Other Symptoms

Besides the above-mentioned skin changes based on melanoma subtype, other potential symptoms of melanoma include:

  • Itching or other skin sensation like tenderness or pain
  • Sore on the skin that does not heal
  • Bleeding or oozing from a mole
  • Change in the surface of the mole like a lump or bump
  • Spread of pigment from the border of the mole into the surrounding skin
  • Redness or swelling surrounding the mole

Late Symptoms

If melanoma grows large and spreads to other regions of the body, it may cause symptoms related to that spread. For example, a melanoma which has spread to the liver may cause jaundice, a yellowish discoloration of the skin. Cancers which have spread may also cause "systemic symptoms" such as fatigue, unintentional weight loss, and weakness.


Diagnosing skin cancer typically begins with a medical history and skin exam by a dermatologist. During the medical history, your doctor will access your risk factors for skin cancer, such as your history of sunburns, as well as your family history for melanoma.

Skin Examination

During the skin exam, the doctor will carefully examine your skin for suspicious marks or spots, noting their size, shape, color, and texture. He may use a tool called a dermatoscope, which is an instrument that contains a light and a magnifying lens to better visualize skin spots.


To help sort out normal moles from melanoma, a mnemonic, called the ABCDE rule of melanoma, is often utilized by a dermatologist during the skin exam.

The ABCDE rule can also be utilized by patients as a warning sign to contact a dermatologist as soon as possible.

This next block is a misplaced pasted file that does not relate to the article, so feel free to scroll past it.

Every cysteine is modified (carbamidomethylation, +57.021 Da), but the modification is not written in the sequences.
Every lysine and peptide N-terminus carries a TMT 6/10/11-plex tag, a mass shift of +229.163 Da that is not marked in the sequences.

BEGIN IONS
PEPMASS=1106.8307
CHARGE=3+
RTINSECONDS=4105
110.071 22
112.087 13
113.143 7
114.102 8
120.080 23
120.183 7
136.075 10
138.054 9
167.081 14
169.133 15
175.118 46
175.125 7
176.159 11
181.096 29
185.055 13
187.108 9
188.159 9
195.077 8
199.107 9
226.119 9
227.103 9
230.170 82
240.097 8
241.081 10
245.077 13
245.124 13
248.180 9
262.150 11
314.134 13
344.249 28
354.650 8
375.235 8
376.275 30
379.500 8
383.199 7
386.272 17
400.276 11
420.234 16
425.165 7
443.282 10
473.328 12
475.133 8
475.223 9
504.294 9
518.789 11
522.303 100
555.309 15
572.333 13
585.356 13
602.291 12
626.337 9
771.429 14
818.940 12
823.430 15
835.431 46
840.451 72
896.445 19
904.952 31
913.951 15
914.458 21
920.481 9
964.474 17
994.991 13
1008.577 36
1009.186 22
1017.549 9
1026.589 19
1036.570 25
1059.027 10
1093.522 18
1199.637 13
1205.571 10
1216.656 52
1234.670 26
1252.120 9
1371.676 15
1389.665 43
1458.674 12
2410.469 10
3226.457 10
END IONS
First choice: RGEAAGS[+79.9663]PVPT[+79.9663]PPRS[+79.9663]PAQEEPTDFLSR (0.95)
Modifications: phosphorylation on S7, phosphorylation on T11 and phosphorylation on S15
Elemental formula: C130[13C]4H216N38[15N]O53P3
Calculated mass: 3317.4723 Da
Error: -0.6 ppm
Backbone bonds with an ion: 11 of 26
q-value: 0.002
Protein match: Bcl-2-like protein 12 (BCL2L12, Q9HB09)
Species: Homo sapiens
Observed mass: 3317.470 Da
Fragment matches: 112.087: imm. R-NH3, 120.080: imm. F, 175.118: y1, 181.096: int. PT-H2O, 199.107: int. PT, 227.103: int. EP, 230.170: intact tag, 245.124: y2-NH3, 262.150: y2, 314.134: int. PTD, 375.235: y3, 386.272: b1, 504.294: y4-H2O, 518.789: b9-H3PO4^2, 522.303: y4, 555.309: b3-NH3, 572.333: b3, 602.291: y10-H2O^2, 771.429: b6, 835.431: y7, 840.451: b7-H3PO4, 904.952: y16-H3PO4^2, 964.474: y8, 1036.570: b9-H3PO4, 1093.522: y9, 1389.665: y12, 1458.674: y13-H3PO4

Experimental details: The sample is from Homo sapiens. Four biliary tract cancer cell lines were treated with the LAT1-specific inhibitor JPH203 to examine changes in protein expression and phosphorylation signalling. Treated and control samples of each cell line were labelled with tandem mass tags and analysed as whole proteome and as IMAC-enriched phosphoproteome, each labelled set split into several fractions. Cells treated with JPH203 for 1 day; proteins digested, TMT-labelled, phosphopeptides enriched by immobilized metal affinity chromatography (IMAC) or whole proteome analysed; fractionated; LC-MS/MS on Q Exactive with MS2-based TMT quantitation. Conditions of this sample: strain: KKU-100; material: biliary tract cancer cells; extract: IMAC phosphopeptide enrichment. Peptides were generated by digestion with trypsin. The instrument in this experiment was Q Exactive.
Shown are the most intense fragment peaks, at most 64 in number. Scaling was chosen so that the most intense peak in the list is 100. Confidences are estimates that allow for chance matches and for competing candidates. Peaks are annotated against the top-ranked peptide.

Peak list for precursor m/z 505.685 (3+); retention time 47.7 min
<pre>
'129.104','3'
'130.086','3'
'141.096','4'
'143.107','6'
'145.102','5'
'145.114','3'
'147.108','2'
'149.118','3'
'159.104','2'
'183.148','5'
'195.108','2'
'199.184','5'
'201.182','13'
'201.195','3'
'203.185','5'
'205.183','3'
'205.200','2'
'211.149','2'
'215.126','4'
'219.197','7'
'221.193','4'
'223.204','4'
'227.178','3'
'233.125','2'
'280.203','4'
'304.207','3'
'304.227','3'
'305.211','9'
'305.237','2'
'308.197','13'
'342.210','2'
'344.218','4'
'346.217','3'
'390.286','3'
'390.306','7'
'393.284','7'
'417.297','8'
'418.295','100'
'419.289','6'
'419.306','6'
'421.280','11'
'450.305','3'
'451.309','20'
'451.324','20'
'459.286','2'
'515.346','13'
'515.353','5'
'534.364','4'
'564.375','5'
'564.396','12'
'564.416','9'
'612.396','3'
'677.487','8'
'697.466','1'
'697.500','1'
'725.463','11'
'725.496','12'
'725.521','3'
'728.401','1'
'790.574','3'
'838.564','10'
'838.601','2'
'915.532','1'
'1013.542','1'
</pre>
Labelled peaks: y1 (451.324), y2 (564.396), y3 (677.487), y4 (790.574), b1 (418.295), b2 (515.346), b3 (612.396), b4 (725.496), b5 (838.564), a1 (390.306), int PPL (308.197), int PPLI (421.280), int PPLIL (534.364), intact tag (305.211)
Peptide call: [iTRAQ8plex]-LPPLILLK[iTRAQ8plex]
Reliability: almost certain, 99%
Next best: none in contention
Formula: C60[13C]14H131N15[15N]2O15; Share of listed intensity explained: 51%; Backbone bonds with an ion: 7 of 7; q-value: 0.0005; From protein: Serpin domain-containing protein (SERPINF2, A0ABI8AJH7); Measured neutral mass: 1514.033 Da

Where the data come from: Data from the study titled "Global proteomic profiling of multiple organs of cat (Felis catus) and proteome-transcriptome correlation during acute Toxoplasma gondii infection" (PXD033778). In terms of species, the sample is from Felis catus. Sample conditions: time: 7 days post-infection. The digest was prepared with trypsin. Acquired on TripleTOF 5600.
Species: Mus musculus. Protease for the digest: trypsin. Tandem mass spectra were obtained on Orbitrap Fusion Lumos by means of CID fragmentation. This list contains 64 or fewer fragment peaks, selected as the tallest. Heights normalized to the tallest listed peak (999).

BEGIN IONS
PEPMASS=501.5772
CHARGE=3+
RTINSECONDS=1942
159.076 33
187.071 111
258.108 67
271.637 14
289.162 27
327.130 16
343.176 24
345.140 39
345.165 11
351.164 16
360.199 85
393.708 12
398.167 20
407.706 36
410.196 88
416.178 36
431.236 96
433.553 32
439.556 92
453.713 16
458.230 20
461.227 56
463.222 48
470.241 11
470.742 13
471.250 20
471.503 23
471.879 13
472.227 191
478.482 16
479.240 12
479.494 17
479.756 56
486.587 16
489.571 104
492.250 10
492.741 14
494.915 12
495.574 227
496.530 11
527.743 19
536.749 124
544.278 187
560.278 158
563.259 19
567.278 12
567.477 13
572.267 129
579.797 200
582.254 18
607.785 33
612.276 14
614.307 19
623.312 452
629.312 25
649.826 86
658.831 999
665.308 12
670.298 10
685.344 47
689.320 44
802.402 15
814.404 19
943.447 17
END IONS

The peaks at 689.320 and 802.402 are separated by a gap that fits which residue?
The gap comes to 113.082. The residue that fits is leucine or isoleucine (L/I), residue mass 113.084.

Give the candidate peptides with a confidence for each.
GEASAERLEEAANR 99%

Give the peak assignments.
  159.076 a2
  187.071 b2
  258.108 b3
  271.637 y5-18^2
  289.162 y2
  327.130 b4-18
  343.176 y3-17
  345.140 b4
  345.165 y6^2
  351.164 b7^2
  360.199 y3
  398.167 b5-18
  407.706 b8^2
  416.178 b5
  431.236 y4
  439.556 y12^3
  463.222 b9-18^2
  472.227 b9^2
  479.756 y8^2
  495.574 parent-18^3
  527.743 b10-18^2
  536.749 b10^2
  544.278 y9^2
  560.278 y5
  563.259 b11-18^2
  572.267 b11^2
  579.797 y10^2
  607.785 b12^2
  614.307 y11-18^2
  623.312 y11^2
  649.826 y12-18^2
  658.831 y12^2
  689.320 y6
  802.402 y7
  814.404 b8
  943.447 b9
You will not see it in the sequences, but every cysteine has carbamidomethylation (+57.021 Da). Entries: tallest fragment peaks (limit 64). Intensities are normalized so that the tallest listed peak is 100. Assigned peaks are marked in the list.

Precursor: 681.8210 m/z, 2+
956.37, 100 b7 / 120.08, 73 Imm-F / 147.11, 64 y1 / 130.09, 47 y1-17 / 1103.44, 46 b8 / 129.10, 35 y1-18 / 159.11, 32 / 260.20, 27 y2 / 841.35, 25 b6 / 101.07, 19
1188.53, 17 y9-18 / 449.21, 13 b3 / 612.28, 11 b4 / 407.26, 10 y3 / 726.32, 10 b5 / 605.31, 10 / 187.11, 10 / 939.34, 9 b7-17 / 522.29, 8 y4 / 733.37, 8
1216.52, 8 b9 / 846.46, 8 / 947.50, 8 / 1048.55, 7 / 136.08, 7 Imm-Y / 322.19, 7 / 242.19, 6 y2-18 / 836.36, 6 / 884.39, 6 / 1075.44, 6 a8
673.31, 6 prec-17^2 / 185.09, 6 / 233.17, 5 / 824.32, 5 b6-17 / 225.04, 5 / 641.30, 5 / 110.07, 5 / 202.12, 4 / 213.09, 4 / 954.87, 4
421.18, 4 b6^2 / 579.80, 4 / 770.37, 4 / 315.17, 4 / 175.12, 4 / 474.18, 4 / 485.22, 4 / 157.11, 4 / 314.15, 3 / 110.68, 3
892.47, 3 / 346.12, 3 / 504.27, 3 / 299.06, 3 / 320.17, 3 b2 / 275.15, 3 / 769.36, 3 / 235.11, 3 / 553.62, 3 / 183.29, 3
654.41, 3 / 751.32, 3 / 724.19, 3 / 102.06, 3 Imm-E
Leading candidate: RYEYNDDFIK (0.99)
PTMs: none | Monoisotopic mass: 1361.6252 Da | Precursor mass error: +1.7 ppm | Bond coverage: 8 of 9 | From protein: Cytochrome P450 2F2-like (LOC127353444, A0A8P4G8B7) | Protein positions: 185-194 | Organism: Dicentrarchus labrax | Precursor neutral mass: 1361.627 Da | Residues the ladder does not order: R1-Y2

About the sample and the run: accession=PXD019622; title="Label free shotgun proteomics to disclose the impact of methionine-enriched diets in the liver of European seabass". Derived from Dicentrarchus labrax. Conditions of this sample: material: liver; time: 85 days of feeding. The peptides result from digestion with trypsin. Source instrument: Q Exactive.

The ABCDE rule spotlights the characteristics by which you assess a suspicious mole:

  • Asymmetry: Normal moles or freckles are completely symmetrical. If you were to draw a line through a normal spot, you would have two symmetrical halves. In the case of skin cancer, spots will not look the same on both sides.
  • Border: Unlike regular (non-cancerous) moles, melanomas often have an irregular border or edge. In other words, a mole or spot with blurry and/or jagged edges would be considered concerning.
  • Color: Melanomas tend to be "more colorful" than regular moles, with colors varying from flesh colored to the typical dark brown or black of a mole, to red. Different colors or shades (lightning or darkening) occurring in the same mole are also of concern, and some melanomas have a classic "red white and blue" appearance.
  • Diameter: Melanomas tend to be larger than normal moles (but certainly not always.) Any mole that has a diameter which is the same or larger than the diameter of a pencil eraser should be evaluated.
  • Evolution: This refers to any component of the mole, for example, it could be changing in size, in color, in shape, or in the degree of elevation. The mole may also change in texture, for example, becoming scaly.

"Ugly Duckling" Sign

Another potential warning sign of melanoma is a mole that stands out from other moles, due to its different appearance, even if it does not fulfill the above ABCDE criteria.

Skin Biopsy

If there is any suspicion for melanoma or any other type of skin cancer or abnormality, a skin biopsy will be performed. With a skin biopsy, a dermatologist removes a sample of the suspicious "spot," which can then be examined under a microscope for cancer cells by a type of doctor called a dermatopathologist.

Sometimes, to confirm the diagnosis of melanoma or to further evaluate the genetic pattern of the melanoma cells (which can affect melanoma treatment and prognosis), a dermatopathologist will perform additional tests on the biopsy sample.

Imaging Tests